Marie Kull:  can township do a class action suit?  Michael Carroll, Esq.:  a town can file a suit.  One county did file suit, and Morris is thinking of joining this suit, see little percentage in a township getting involved in a suit.  Politics behind this: only one legislator voted for this bill.  It was imposed by without and Mayor of West Orange was chief sponsor.  The figures were fudged.  Newark has a large watershed in area.  City of Newark received monies for Highlands.  Political powers to be:  people running Highlands do not live in Morris County and are outsiders.  Most of pressure for the Highland’s came from outside.  If you want to take land, buy it.  Governor indicates ‘no new monies’ for open space/historical preservation, and we will run out entirely this year.  At least 1/3 will go to urban areas if monies are extended.  There are no monies in this program.  Politics were heavily involved and a master fraud was involved in this plan. 

Art Daughtry:  we have 30 days to make this important decision; this is not a good thing.  We are better to be in the game up front, and get information to the Highlands on boundary changes we need.  People don’t understand that the Rt. 46 end of town is vulnerable.  If anything you should take back this message:  it is not just up in the northern section of town affected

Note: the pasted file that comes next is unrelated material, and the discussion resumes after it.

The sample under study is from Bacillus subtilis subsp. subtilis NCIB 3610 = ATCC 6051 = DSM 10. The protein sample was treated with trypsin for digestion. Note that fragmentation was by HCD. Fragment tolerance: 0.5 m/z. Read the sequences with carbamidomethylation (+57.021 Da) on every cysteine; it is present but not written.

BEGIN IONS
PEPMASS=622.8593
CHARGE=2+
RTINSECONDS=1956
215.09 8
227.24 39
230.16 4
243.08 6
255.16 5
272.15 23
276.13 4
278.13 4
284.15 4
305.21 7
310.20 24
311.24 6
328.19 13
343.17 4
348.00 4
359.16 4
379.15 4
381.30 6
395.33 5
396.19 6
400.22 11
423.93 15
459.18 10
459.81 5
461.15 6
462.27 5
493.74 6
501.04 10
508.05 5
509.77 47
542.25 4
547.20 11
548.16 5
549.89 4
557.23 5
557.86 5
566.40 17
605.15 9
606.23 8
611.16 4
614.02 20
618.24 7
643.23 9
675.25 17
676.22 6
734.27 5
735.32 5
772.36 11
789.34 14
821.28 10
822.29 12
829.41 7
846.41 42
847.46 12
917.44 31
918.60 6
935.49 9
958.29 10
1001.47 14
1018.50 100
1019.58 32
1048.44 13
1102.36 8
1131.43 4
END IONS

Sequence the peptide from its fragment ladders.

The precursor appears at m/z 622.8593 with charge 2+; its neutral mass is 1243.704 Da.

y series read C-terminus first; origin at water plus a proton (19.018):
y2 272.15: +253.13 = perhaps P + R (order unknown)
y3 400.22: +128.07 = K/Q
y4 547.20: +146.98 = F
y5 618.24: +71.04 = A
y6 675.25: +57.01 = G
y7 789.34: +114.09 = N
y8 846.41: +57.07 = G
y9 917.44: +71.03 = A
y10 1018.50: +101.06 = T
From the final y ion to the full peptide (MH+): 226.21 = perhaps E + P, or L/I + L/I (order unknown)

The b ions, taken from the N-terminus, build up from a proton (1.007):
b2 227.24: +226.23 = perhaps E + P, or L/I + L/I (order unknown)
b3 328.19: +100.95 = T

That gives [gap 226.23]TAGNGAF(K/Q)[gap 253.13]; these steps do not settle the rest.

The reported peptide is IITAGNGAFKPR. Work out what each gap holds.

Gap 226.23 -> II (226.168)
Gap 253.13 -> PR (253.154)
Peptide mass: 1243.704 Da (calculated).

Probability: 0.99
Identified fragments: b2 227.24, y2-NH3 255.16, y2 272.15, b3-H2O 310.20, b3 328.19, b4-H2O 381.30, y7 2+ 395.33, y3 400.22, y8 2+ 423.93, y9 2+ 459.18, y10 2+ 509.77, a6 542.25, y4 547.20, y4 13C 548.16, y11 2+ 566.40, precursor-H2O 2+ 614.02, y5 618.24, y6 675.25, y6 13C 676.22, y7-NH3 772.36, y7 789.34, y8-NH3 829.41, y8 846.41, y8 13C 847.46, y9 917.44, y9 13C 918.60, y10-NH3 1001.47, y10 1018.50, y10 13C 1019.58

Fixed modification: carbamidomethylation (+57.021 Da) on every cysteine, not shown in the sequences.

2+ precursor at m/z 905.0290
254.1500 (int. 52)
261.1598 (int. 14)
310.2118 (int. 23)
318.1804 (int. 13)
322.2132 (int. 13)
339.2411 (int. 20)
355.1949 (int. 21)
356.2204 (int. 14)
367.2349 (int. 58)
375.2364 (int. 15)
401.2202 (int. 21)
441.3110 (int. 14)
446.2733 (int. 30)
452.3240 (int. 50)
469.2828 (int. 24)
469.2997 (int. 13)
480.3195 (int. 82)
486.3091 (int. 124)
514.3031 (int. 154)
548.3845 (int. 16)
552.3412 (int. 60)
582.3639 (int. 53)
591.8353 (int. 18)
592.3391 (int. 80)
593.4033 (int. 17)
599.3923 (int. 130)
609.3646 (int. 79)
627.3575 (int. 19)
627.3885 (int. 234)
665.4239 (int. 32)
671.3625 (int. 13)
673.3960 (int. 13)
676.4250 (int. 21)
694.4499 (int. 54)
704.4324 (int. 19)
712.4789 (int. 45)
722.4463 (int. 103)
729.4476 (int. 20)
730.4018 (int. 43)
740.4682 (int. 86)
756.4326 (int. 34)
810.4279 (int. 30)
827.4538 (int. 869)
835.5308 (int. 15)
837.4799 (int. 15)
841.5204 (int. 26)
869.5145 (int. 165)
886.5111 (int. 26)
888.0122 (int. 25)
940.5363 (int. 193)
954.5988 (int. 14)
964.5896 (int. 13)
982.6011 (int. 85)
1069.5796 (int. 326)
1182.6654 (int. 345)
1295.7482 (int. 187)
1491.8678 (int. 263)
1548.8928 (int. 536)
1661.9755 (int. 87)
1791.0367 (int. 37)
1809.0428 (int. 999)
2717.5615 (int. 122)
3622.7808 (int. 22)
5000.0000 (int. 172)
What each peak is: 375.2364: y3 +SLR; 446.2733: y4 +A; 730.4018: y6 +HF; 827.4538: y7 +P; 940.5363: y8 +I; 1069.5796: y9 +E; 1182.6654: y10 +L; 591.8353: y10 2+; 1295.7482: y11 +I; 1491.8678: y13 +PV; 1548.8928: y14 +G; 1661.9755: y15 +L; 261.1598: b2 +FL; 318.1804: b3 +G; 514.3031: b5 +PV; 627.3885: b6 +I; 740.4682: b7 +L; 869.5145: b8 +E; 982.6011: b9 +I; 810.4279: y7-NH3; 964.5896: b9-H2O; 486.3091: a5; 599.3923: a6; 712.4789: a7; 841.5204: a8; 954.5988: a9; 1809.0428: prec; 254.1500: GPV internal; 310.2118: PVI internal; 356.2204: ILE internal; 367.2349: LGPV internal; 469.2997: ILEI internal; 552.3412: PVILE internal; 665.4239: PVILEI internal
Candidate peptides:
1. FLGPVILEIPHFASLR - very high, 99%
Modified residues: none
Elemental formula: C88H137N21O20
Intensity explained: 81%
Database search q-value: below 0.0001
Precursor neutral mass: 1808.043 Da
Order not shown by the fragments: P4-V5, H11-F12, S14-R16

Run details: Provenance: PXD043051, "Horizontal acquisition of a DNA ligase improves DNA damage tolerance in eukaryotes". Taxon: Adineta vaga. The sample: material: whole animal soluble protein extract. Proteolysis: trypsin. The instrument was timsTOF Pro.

Deborah Nielson:  consultants recommended putting a motion to Highlands for extension of comment period and put on the record that we object to this short comment period.  Second comment:  we should have mapping and additional info sent to Highland’s council prior to adoption of regional master plan.  We can’t get this done within current period, but if we spell these concerns out and contact legislators perhaps we can turn up the heat for the Highlands to delay adopting policies.

Deborah Nielson:  it was indicated by Highlands that there are some funds available.  We need proposals from professionals to do this work immediately so we need to see what funding we will need to do this work.  We should also make immediate request for the grant Highlands indicated was available.  Concerns noted that darker purple area in preservation area is inconsistent with our municipal ordinances, our ordinances nor do we have proposal to update our ordinances to be consistent with preservation area, if in fact, this is law, then we need to make this consistent.  May be funding available in Highlands to do this, then we should apply.  Stan Omland, PE:  know of no town that will consistent with Highlands.  May not suggest that we expend large amounts of monies for land studies at this time since right now there is no obligation to do this.  Suggest we make request for discrepancy funds which Highlands representative clearly said to make the request.  Difficulty is the lack of available mapping data in a form we can use since the data cannot be overlaid.  Struggling as to what this may cost.  Stan Omland, PE:  discussed mapping areas.  What may be appropriate is preparing a document that has overlay of existing topo, input wetlands and floodplains, and making sure what should be in is shown and delineated.  We would also want to engage individual property owners in this.  Mr. Omland notes that if township asks for mapping change, this is a monumental task.